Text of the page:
Q: I take issue with your view of dogs who display aggression. As a second-time Akita owner, I have known members of this breed to be highly intelligent and often assertive when protecting their owners.
On one occasion, my 2-year-old male Akita snapped at my former mother-in-law after she startled him. Given the fact that my mother-in-law was no stranger to him, I was alarmed by this behavior, immediately consulted with our veterinarian and subsequently worked with an animal behaviorist.
After weeks of advanced obedience training (consisting mostly of socialization techniques), the dog mellowed into a sweet family member and remained so for the rest of his life.
This is why I take issue with your staunch and unyielding view on aggressive dogs. With love, socialization and consistency, most dogs can be trained to be safe companions. Your article indicated little hope for aggressive dogs. I trust you don't share similar views on the child who, on occasion, "acts out." -- B.M., via e-mail
A: I trust you aren't serious in equating a child who throws an occasional tantrum in grocery store with a dog who has tried to bite or has succeeded in biting a human being.
Every time I share my "staunch and unyielding view" on aggressive dogs, I get letters from people who make excuses for their animals. Your reasoning is very common: The dog's breed is "naturally protective" and some degree of aggression toward people is normal for the breed.
What's essential for all dogs, regardless of breeding, is that we don't make excuses for aggression toward humans. You did the right thing by recognizing the problem and getting help immediately, which is exactly what I advise other people in your situation to do. In some cases, aggressive animals can indeed be rehabilitated.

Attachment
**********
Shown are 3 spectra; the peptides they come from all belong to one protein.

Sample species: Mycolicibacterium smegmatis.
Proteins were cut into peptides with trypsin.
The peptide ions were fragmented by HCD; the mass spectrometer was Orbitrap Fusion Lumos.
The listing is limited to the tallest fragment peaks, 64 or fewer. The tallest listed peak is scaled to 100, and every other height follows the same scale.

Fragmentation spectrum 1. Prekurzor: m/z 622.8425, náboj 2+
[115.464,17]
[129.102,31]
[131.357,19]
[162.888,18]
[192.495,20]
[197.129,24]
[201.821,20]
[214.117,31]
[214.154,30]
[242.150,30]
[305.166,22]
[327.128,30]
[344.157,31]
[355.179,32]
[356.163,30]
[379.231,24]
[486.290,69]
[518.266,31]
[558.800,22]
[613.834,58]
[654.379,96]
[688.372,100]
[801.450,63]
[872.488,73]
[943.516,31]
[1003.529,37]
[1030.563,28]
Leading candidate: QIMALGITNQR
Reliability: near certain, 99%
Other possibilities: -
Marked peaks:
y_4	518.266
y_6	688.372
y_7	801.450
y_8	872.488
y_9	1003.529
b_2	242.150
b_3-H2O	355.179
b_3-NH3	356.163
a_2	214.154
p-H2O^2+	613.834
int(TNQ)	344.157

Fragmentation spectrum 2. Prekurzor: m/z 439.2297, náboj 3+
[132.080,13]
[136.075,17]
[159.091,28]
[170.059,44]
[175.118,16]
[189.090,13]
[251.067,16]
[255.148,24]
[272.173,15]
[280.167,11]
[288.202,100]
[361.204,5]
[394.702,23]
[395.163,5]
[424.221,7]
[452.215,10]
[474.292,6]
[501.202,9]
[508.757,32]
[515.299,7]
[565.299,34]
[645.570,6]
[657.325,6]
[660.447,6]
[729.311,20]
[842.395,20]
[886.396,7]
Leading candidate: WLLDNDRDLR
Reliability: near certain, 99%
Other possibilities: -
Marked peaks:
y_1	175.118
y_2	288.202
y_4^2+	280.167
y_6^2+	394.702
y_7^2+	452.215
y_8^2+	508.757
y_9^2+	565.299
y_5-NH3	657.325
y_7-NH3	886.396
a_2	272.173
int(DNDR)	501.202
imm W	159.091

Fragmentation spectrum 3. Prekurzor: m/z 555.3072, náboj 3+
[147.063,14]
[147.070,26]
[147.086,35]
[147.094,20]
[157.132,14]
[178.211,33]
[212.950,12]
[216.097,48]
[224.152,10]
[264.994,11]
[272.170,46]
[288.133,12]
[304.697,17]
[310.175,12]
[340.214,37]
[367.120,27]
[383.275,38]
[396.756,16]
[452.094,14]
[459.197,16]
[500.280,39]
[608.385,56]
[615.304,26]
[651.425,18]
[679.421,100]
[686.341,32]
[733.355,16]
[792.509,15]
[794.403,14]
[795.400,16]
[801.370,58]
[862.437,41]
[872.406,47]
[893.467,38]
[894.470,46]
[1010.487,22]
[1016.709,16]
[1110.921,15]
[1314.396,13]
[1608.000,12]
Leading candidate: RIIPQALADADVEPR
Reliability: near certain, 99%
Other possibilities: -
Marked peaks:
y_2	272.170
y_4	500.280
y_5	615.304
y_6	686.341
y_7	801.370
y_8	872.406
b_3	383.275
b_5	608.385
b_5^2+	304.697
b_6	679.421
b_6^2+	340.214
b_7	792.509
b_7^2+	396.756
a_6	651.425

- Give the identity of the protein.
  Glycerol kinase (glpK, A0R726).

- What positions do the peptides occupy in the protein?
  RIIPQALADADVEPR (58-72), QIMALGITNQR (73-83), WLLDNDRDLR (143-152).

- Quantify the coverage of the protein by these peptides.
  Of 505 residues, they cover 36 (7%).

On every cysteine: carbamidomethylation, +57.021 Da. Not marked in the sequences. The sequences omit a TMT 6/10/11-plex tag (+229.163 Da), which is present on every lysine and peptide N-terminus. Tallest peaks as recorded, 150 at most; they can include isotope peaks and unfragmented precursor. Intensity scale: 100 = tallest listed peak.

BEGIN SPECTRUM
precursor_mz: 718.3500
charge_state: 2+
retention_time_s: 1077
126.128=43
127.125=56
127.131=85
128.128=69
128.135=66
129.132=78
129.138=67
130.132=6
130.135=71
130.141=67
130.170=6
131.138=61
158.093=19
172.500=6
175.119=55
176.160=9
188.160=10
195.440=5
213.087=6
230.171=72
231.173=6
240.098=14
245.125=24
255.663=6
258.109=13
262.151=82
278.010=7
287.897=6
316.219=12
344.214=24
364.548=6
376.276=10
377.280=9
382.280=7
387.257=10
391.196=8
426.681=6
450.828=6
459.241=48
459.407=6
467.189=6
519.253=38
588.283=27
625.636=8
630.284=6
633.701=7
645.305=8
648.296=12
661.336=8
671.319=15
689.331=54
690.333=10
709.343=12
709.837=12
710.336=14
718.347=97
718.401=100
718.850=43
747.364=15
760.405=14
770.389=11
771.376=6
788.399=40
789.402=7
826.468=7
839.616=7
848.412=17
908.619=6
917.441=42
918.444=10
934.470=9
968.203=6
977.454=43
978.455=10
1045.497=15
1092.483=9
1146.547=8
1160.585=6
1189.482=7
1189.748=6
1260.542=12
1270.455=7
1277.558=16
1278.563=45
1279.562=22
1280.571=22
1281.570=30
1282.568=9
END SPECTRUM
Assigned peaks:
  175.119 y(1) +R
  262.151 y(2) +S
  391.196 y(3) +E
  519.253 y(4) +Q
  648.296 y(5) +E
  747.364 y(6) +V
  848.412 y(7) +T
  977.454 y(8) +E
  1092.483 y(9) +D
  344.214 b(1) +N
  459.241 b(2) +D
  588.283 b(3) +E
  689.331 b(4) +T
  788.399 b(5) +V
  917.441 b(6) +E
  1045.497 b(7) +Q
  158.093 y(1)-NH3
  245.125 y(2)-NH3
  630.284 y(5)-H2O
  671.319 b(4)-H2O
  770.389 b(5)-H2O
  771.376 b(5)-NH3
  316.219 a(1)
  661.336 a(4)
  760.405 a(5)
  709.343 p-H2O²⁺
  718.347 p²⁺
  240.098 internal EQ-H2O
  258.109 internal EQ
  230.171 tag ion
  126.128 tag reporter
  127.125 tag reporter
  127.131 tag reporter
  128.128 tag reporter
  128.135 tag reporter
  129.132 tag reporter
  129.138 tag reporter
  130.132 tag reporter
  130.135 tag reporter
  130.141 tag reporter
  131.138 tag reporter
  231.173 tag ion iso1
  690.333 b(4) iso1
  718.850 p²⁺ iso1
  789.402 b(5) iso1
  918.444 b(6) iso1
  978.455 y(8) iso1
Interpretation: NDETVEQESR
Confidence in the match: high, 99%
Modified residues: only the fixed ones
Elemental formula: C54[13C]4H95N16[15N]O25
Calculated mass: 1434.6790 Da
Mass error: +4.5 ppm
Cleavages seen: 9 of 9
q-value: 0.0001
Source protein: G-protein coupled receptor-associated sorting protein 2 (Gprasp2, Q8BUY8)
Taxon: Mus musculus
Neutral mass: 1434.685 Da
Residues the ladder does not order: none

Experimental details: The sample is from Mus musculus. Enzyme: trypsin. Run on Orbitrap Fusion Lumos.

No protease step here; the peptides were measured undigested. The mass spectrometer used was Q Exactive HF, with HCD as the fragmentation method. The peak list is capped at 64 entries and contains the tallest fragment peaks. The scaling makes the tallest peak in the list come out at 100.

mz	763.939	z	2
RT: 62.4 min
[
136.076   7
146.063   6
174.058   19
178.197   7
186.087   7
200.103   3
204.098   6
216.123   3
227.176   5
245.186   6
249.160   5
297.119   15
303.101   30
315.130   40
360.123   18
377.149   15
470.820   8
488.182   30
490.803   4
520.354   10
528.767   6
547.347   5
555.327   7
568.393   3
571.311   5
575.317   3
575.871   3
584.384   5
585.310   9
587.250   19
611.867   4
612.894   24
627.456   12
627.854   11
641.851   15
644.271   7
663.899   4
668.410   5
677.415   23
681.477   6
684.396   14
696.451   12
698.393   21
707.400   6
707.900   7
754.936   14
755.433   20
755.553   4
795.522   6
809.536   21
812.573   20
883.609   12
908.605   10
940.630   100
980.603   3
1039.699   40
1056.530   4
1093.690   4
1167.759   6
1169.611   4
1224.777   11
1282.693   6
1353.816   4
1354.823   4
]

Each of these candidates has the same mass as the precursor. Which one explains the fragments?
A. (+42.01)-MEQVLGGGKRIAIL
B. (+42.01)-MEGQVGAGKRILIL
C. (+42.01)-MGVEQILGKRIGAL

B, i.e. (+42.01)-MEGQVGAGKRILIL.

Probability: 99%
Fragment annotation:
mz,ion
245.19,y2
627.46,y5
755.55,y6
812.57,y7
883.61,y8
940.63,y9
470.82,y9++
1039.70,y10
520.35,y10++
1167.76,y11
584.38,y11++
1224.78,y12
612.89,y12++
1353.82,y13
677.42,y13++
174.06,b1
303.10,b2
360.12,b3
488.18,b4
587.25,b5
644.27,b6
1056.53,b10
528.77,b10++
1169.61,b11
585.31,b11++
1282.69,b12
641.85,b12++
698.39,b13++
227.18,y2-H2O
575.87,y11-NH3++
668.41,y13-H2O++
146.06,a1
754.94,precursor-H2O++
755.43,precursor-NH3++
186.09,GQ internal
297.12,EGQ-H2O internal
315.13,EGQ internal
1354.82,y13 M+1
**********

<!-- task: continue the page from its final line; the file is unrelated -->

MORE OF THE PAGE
I don't suggest, however, that all or even most dogs who are aggressive toward people can be cured. For those animals who cannot be made safe, I advocate euthanasia. No dog's life is worth putting a child through the hell of an attack and the reconstructive surgeries that often follow. And statistics show that in the most serious of attacks, a child is indeed the most common of victims.
(Do you have a pet question? Send it to firstname.lastname@example.org.)
ON THE WEB
Cat-friendly ideas for home design
Tops on my all-time list of favorite cat books are "The Cats' House" and "Cats Into Everything" by Bob Walker and Frances Mooney (Andrews McMeel). The books illustrate the creative and colorful way the artistic couple have converted a fairly ordinary Southern California tract house into a feline paradise, with overhead cat walks, floor-to-ceiling scratching pillars and kitty shortcuts sliced through walls.